Defining various categories of violence and abuse can be challenging and the lines between different forms of conduct are often not easily drawn. CAT provides detailed standards for the effective prohibition of torture and other ill treatment, including guarantees of survivor assistance and legal redress for those who have experienced torture or other forms of prohibited treatment or punishment. Article 1 of CAT defines torture as:
… any act committed by a public official or other person acting in an official capacity or at the instigation of or with the consent of such a person – by which severe physical or mental pain or suffering is intentionally inflicted on a person for a specific purpose, such as extortion of information or confession, punishment, intimidation or discrimination.
Actions that do not meet this definition in all its elements may fall under the category of cruel, inhuman or degrading treatment or punishment, depending on the type of conduct in question. Unfortunately human rights tribunals have not offered clear standards by which to make this judgment.
The CRPD addresses violence and abuse in two specific provisions: Article 15, Freedom from torture or cruel, inhuman or degrading treatment or punishment, and Article 16, Freedom from exploitation, violence and abuse. Together, these provisions recognize:
· The right of persons with disabilities to be free from torture, as well as cruel, inhuman or degrading treatment or punishment.
· The right of persons with disabilities to be free from medical or scientific experimentation unless they have provided informed consent.
· The right of persons with disabilities to be free from all forms of exploitation and abuse.
· The obligation of States to take measures to prevent persons with disabilities from being subjected to torture and other types of prohibited abuse.
· The obligation of States to take measures to protect persons with disabilities, both within and outside the home, from all forms of exploitation, violence, and abuse, including gender-related abuse.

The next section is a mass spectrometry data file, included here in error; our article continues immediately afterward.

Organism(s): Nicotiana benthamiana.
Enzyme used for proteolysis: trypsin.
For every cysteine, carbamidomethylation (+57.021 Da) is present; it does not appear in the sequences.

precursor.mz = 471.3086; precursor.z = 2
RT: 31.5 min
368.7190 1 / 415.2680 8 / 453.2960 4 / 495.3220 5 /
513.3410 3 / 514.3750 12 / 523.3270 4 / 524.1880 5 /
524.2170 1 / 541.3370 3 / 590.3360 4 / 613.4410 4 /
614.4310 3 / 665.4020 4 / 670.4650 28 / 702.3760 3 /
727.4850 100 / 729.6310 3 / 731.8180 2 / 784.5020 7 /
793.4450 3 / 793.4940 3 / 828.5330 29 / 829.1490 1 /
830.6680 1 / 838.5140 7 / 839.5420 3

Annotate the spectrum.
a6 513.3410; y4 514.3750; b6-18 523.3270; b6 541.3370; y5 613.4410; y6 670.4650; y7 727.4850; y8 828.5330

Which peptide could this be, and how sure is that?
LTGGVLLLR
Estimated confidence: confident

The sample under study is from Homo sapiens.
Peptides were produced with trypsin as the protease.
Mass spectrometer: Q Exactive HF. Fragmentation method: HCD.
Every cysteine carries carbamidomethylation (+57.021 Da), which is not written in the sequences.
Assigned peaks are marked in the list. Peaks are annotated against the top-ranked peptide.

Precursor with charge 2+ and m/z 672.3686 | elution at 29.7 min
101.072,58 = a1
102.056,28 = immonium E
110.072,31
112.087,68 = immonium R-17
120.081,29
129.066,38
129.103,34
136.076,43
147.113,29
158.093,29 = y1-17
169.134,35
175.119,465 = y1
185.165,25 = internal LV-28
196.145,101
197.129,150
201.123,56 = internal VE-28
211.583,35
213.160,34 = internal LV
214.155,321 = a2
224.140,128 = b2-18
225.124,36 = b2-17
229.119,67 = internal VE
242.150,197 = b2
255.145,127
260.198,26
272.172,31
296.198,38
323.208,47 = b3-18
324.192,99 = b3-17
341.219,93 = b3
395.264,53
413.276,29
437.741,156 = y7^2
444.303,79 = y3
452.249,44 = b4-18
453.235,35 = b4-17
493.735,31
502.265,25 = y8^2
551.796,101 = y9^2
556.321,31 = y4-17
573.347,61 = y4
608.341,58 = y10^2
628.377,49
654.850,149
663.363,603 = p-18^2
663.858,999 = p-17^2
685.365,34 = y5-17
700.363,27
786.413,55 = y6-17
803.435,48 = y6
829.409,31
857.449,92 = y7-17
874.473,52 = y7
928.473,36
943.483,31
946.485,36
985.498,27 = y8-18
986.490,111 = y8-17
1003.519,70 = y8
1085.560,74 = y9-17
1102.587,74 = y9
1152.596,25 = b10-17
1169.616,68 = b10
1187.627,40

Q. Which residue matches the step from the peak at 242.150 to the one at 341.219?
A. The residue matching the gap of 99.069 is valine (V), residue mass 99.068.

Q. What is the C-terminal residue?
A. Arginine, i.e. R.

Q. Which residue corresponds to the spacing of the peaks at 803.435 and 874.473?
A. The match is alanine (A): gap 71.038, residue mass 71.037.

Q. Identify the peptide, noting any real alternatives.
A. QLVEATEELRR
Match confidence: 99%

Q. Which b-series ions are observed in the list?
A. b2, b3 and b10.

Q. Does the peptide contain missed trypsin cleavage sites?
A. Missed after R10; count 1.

· The obligation of States to take measures to prevent all forms of exploitation, violence, and abuse. Such preventive measures must ensure, among other things, the availability of appropriate forms of gender- and age-sensitive assistance and support for persons with disabilities and their families and caregivers, including information and education on how to avoid, recognize, and report instances of exploitation, violence, and abuse.
· The obligation of States to ensure that protection services are age-, gender- and disability-sensitive.
· The obligation of States to ensure the effective monitoring of all facilities and programmes designed to serve persons with disabilities.
· The obligation of States to take measures to promote the physical, cognitive and psychological recovery, rehabilitation and social reintegration of persons with disabilities who become victims of any form of exploitation, violence, or abuse in an environment that respects the rights and dignity of victims, their age and gender.
· The obligation of States to adopt laws and policies to ensure that exploitation, violence, and abuse against persons with disabilities are identified, investigated and, where appropriate, prosecuted.
The Duty to Respect, Protect, and Fulfil Obligations Prohibiting Torture and Other Forms of Abuse
Taken as a whole, States’ obligations with regard to the right to be free from torture and other forms of abuse include:
1. Obligation to respect: States must refrain from engaging in any act, custom, or practice that creates barriers to enjoyment of the right of persons with disabilities to be free from torture and other forms of abuse.
Example: The State refrains from using torture in questioning prisoners with disabilities and refrains from subjecting persons with disabilities in prison or otherwise detained or living in an institutional setting to any form of abuse.